In the early outgoing of free agency we’ve seen lots of huge contracts being given out by teams to marquee players. Much of Raider Nation was seemingly frustrated with the front office, after they remained rather quiet for some time without making a major move.
It’s obvious this offseason that GM Reggie McKenzie has taken a much more patient approach. Since the Oakland Raiders haven’t had as much salary cap wiggle room as other teams, McKenzie has gone with the â€œbudget” signings, and it’s looking better than most people assume.
Every offseason, teams rush to give out large contracts to free agents who fill a need for that team. We see this every year in every sport. A great example of this was the Sean Smith signing in 2016. The Raiders were on the cusp of contending the following season, but there were major holes in the defense. Reggie signed Sean Smith, a top corner at the time, to a 4-year, $38 million contract, with a $5 million signing bonus and $20 million guaranteed. This proved to be a bad contract, as Smith played nowhere near the level of his price tag and cost the Raiders $10 million for two years before being released.
We’ve also seen examples of this with players like Sammy Watkins and Sam Bradford last week. Watkins is a good receiver, but his production hasn’t mirrored the $16 million per year he’s going to cost. The Chiefs needed a receiver and playmaker, but they may have jumped the gun signing him to such a large contract because they were desperate to fill a need. The same goes for Sam Bradford and the Cardinals. After Carson Palmer retired, the Cards had a need at the quarterback position. With an aging roster, the wise decision may have been to draft or sign a younger quarterback. Instead, they gave an injury prone player who’s never finished above .500 $20 million.
Entering free agency, Oakland once again had holes in their defense. Many fans wanted the team to take the aforementioned approach, but McKenzie has opted to go with a more patient approach. With only so much to spend, many needs to fill, and a Khalil Mack extension looming, it was always going to be tough for Reggie. He’s done a great job.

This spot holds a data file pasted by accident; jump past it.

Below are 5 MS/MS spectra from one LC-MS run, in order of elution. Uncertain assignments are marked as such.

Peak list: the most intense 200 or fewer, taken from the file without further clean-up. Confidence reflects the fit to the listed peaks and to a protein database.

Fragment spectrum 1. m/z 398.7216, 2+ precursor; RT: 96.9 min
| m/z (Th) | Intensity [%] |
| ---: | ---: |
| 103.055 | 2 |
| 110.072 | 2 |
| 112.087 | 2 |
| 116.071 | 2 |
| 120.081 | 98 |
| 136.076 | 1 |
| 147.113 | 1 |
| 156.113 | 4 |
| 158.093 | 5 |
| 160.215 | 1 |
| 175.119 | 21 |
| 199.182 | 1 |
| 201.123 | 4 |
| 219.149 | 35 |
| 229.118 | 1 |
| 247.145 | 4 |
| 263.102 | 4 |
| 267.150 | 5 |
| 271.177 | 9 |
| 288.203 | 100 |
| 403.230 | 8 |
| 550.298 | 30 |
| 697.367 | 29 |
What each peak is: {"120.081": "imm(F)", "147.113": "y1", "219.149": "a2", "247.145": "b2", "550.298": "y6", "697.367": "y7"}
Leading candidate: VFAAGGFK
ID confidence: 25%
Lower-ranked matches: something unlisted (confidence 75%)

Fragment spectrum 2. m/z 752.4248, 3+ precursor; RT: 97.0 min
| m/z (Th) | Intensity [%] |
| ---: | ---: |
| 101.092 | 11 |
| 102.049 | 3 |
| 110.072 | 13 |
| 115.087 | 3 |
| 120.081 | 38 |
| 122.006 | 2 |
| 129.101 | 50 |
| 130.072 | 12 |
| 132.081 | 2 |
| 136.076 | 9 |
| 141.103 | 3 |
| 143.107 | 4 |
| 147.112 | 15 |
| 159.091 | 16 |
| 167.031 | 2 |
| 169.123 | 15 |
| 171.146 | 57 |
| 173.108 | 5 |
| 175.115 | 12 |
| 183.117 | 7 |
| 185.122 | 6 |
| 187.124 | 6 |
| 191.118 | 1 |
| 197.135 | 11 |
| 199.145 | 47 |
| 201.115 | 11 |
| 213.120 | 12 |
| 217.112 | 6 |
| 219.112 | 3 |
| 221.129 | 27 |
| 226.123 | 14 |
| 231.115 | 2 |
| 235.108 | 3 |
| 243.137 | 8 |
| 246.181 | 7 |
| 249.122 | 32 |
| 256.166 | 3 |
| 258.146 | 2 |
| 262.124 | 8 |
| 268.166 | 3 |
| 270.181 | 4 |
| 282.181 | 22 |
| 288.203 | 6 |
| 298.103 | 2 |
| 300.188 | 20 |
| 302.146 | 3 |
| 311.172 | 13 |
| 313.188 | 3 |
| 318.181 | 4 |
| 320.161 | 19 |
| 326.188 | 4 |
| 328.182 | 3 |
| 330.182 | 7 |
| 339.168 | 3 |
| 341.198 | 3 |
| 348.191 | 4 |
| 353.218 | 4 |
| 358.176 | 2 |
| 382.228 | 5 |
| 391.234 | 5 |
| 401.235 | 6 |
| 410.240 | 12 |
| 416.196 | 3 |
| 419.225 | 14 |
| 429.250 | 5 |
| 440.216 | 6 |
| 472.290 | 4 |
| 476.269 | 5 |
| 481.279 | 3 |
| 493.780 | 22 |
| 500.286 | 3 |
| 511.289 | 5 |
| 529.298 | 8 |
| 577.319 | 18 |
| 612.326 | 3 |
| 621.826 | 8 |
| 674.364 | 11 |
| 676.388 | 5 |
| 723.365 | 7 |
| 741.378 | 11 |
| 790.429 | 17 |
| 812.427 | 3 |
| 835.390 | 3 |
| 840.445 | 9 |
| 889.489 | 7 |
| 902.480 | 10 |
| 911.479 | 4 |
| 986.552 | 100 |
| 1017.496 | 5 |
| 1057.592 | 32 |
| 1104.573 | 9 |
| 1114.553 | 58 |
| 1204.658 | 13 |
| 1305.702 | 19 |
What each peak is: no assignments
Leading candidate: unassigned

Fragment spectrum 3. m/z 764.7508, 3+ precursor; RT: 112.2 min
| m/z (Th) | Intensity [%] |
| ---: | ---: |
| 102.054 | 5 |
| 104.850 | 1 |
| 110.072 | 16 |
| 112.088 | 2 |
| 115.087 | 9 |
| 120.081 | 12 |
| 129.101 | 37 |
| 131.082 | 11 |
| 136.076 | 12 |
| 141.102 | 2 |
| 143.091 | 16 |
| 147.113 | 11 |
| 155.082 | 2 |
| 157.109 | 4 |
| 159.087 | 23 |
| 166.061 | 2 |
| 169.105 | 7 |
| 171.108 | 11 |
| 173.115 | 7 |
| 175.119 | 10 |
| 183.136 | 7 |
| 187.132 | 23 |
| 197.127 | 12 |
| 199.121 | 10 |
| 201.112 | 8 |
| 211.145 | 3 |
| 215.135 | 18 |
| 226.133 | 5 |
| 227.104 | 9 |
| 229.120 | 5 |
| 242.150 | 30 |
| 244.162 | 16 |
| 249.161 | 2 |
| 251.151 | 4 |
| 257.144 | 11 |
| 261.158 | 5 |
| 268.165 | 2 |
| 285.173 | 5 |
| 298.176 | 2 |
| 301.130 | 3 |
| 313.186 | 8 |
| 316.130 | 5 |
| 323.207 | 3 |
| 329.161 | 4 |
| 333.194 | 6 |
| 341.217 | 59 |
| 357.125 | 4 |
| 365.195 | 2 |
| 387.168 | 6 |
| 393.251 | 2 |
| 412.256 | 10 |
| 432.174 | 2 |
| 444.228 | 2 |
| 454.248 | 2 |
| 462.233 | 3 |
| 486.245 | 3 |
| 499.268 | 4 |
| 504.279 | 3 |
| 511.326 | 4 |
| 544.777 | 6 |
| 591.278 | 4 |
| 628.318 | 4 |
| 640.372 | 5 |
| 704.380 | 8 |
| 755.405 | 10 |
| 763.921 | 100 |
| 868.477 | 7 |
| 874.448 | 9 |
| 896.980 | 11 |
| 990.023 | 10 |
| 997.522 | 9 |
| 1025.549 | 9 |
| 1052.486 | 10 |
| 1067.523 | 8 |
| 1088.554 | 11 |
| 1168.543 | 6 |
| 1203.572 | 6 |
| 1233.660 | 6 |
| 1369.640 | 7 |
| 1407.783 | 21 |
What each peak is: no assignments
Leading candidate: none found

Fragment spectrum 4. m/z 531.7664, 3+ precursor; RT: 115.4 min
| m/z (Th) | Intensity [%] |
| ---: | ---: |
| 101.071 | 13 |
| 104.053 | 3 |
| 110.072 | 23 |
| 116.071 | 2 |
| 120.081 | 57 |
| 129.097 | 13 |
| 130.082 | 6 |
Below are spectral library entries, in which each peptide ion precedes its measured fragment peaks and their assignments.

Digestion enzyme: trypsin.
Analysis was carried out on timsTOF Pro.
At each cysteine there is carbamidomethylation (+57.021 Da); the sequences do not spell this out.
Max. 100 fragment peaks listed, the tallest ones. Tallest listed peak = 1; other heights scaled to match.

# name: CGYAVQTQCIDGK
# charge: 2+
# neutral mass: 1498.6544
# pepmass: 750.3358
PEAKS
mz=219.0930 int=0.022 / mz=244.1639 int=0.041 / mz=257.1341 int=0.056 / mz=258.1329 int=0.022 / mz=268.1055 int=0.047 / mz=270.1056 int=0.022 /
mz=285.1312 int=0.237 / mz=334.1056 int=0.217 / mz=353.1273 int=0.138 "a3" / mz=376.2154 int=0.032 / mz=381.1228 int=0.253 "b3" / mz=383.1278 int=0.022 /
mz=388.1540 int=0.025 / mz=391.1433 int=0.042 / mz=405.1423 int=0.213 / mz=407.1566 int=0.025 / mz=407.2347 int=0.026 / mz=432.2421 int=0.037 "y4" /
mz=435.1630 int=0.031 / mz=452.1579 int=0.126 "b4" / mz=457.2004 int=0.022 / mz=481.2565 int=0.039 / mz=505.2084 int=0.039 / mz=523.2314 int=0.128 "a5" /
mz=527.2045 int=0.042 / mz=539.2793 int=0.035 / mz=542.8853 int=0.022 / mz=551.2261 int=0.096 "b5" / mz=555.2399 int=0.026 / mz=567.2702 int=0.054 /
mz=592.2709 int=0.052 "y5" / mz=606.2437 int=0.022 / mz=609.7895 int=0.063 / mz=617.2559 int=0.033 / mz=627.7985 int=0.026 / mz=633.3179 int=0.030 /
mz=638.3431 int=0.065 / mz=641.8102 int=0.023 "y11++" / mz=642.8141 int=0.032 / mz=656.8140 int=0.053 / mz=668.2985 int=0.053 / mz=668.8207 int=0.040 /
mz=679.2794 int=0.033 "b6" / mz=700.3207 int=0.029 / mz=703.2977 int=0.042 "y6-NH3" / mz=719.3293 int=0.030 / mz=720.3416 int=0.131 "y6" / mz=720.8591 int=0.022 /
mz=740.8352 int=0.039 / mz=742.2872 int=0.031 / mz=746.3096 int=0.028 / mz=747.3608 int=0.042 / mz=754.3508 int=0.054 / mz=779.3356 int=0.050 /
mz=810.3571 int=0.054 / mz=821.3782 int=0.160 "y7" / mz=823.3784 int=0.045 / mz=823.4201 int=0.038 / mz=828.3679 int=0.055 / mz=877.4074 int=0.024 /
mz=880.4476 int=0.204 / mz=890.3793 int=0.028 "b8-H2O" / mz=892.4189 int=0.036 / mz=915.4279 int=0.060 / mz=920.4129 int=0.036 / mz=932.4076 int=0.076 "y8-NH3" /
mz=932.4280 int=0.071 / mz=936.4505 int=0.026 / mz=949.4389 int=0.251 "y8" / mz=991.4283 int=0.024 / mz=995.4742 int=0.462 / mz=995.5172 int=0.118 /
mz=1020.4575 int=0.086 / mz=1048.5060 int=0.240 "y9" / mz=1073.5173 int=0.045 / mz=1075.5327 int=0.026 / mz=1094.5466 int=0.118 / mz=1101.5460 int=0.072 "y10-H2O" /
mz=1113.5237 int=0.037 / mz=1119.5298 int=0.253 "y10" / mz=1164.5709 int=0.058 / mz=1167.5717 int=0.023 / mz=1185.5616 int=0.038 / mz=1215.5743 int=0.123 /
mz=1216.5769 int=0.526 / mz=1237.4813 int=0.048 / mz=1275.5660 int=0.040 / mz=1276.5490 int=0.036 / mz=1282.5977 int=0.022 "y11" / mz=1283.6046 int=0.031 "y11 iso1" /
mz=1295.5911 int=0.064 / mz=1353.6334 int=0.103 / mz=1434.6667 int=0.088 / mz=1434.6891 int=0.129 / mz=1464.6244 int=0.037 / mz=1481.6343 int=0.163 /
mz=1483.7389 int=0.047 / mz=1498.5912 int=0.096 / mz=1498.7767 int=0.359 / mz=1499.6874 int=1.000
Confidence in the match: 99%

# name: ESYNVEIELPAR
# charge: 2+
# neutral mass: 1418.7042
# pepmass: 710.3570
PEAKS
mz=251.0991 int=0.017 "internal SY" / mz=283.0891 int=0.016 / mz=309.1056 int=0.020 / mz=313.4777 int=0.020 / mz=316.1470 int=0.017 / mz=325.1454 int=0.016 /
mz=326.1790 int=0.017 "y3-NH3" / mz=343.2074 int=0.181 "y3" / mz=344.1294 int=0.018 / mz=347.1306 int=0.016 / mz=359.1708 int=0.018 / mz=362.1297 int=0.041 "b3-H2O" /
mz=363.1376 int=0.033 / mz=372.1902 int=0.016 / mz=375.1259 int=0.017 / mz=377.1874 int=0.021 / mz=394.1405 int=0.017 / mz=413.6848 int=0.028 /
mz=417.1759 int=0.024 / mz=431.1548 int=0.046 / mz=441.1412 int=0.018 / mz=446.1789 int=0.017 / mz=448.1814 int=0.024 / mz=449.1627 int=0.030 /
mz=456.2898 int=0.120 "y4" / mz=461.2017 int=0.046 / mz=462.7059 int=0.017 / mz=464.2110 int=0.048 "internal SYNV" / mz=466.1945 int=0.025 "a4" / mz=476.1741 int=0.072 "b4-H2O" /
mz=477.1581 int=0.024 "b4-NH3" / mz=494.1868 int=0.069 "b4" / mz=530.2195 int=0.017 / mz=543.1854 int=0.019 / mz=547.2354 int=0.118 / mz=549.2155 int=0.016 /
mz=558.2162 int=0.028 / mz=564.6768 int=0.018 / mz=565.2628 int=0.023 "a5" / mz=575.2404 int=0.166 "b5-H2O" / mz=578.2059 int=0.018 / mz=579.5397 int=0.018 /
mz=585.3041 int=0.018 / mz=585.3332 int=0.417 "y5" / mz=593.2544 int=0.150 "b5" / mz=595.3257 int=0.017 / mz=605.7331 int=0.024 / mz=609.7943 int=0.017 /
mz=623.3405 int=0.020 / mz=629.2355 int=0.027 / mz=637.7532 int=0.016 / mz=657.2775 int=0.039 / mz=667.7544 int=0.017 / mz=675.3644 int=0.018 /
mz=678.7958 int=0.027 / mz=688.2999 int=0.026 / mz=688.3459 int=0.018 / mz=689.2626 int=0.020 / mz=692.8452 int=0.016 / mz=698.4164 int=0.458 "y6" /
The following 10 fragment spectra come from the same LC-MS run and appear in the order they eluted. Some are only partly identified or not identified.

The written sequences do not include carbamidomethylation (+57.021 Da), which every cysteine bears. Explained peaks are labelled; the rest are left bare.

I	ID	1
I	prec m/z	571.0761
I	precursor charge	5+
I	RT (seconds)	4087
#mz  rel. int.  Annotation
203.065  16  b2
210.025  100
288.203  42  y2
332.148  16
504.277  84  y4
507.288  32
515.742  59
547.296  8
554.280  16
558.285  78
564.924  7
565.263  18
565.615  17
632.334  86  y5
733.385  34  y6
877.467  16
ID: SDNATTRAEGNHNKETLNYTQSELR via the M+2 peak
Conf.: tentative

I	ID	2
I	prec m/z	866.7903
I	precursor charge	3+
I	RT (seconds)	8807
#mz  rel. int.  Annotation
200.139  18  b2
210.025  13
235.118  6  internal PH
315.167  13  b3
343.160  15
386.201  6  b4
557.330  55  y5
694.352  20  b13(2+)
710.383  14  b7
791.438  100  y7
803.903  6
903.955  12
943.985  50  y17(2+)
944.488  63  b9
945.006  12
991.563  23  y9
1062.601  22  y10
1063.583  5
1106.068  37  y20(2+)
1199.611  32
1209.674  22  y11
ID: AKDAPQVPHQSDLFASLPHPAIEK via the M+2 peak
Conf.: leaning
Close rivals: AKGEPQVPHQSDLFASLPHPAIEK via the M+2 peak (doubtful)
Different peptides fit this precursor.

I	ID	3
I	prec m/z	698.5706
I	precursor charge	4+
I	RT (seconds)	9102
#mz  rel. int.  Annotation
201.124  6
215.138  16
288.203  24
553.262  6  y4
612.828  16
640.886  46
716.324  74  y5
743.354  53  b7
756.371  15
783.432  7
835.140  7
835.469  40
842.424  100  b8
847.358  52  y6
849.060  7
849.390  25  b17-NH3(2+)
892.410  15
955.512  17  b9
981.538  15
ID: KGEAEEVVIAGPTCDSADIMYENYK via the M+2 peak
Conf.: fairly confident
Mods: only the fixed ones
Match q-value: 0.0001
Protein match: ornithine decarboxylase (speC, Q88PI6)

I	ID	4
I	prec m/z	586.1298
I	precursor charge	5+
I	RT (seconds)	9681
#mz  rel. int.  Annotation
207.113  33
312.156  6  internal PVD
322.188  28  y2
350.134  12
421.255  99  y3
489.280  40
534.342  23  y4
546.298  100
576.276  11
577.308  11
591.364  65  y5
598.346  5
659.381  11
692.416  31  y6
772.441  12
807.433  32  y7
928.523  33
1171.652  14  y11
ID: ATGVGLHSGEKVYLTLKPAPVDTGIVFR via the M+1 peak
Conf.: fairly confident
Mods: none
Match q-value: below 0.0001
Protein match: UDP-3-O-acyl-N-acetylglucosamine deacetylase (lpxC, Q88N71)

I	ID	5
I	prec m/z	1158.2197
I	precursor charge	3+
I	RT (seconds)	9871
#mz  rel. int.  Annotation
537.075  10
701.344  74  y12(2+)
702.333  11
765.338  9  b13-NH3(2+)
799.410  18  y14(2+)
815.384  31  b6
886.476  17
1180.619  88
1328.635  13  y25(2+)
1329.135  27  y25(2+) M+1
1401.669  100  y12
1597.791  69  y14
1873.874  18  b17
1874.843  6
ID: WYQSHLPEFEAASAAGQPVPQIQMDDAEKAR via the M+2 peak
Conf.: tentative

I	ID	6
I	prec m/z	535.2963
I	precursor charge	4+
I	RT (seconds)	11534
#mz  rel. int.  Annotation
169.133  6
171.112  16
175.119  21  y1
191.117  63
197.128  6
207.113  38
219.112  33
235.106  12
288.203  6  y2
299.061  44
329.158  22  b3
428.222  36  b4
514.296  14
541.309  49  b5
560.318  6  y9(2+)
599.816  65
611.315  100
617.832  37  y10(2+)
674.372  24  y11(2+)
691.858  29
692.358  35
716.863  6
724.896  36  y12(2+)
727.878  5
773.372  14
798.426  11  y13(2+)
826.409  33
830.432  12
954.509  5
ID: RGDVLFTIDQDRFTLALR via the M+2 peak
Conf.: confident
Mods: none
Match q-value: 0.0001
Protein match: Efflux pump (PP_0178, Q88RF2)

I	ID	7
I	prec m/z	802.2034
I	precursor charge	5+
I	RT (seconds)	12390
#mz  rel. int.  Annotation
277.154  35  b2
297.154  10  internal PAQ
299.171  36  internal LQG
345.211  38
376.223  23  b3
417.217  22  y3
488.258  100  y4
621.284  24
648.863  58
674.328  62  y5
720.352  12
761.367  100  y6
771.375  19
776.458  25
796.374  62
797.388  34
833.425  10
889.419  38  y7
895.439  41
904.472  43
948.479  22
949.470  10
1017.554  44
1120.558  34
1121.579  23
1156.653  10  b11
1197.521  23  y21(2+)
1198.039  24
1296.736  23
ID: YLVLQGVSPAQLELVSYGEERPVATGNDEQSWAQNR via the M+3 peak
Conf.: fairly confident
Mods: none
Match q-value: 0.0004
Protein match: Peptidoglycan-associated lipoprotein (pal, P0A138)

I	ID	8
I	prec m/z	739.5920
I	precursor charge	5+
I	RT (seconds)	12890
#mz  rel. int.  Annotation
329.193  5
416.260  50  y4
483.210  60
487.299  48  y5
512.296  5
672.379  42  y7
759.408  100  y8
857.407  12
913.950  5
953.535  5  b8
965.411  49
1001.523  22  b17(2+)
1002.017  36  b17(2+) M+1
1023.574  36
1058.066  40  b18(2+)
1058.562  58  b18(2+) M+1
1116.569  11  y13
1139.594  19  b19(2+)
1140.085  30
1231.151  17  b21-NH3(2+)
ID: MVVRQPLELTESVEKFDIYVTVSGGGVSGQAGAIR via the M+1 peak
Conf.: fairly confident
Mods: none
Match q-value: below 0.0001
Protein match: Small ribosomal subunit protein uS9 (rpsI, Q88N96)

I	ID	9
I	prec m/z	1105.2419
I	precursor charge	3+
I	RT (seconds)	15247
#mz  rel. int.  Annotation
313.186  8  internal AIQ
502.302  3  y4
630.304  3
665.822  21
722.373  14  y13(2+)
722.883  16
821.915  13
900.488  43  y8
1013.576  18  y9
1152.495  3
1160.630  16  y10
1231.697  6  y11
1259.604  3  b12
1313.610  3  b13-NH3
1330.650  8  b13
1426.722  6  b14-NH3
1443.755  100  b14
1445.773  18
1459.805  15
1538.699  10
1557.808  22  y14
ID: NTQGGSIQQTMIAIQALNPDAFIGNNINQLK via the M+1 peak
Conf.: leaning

The first signing was Marcus Gilchrist, a 29-year-old safety. Gilchrist is expected to start alongside Karl Joseph in the secondary. He’s very durable, missing only five games in his seven-year career. He’s also versatile, being able to play free safety, strong safety, and both cornerback positions. This gives Oakland lots of flexibility, and lots of ways to get him on the field. Last year with Houston he logged 45 tackles with 11 assists, while forcing a fumble and an interception. He provides much-needed experience for this defense, he’s able to stay on the field, and he’s very capable of being a top defensive back.
The next to come was linebacker Tahir Whitehead, a 27-year-old player coming off six seasons with Detroit. Just like Gilchrist, Whitehead has been durable, missing only three games in his six-year career, while playing a full 16 games four times. Whitehead had 78 tackles last year, with 33 assists and four fumble recoveries. PFR graded his 2017 season being tied for the best year of his career, along with his 2014 season. Whitehead can play all linebacker positions, and it’s looking like he’ll start next year over Nicholas Morrow, although Morrow was impressive last year.
The next day Reggie brought in Rashaan Melvin, a 28-year-old cornerback. Melvin has been a bit of a journeyman in his career, playing for four teams in four years. Last year, he was a corner for the Indianapolis Colts, and he had a great season, with three interceptions, and 30 tackles in just ten games. Scouts have said he can still be a #1 corner, and Melvin has the same mindset.
â€œIt’s just experience, you know”, Melvin says. â€œI’ve been cut four times. I’ve been in four different locker rooms and I’ve been able to gain my teammates’ trust, my coaches’ trust, and the organizations’ trust as well. My confidence grows over time because there’s not a lot of players that can say they’ve been cut four times and end up in a situation I’m at today. It was perfect timing. My work ethic, the way I approach the game and where I approach my job, my business, it speaks for itself”.
Melvin has an awful lot of confidence, and he’s got the skills to back it up. The Raiders don’t have enough players like that, and Reggie did a great job bringing a guy with that competitive attitude into the locker room.
The contracts for Gilchrist and Melvin combined add up to $9,312,500. Tahir Whitehead’s contract remains unknown, although Spotrac lists his market value at $8.5 million. Obviously cutting Smith and Michael Crabtree gave Reggie some more cap room, but he’s still done a great job signing affordable players to cheap contracts.
McKenzie has made a few minor signings as well, bringing in linebacker Kyle Wilber and defensive end Tank Carradine. Both of these players fit the same mold as the first three, and at the worst they serve as great depth options. With a top prospect in the draft still to come, it’s looking like the Raiders’ defense will improve next year.